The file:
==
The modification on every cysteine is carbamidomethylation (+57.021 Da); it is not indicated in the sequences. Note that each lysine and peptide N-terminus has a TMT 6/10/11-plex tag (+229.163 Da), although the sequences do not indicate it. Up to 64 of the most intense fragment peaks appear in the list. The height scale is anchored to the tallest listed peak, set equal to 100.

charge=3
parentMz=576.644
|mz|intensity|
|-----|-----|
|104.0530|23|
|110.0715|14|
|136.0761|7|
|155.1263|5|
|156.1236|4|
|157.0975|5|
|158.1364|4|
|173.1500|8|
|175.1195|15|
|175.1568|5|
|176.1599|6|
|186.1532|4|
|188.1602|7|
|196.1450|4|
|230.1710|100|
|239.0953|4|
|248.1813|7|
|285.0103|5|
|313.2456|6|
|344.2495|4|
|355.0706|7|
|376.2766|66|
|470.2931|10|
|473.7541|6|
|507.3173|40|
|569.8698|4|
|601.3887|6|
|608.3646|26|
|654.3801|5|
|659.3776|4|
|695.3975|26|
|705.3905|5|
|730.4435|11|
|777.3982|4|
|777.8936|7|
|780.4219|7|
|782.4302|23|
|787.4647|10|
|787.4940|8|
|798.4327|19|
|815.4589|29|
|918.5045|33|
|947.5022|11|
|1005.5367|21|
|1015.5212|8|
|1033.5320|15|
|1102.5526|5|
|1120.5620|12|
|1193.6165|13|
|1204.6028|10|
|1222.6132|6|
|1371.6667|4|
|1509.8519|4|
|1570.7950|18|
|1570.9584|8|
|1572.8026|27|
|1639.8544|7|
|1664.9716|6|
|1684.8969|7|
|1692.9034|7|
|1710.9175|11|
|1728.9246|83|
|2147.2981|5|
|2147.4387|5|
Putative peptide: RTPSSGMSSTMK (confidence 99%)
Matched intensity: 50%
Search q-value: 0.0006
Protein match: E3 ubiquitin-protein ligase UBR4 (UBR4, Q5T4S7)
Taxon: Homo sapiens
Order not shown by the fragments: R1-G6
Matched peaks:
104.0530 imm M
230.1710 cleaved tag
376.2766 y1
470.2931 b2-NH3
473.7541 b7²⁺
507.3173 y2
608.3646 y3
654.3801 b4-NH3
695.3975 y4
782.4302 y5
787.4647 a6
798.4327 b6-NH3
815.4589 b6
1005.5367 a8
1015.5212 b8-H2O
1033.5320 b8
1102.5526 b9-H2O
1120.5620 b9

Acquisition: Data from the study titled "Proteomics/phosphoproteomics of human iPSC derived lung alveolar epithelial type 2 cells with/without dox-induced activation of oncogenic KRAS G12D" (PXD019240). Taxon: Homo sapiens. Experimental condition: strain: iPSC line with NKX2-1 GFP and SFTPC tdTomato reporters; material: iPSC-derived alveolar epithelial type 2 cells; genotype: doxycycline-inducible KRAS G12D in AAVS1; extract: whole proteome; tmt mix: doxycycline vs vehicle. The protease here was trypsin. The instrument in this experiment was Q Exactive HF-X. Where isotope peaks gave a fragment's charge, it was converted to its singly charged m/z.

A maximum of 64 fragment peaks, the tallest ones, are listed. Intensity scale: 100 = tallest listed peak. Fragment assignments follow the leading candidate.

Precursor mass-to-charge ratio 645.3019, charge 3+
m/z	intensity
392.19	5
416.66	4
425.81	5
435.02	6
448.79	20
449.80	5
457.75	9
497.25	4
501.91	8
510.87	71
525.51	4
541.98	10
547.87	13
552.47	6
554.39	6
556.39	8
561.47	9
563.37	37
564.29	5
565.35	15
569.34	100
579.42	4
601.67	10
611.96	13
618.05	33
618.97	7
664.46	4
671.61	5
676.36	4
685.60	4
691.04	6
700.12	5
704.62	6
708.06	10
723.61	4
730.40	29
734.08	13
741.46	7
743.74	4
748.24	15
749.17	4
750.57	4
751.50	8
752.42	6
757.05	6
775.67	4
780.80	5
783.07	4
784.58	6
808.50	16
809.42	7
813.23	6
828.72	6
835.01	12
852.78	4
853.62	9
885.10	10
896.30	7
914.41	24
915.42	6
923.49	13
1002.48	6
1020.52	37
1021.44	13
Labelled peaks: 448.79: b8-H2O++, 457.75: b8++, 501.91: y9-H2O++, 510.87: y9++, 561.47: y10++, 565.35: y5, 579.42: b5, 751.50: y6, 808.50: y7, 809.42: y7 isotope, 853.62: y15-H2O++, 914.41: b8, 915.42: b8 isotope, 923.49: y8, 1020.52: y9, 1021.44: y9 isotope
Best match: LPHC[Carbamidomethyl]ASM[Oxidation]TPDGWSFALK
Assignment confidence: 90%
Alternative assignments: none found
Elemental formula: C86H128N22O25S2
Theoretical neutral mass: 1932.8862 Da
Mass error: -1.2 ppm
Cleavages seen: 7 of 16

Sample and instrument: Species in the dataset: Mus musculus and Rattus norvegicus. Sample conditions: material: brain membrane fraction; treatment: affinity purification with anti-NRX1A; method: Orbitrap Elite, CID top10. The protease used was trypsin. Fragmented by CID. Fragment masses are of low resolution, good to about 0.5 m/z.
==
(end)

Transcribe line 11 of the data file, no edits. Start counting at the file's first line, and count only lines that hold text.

|157.0975|5|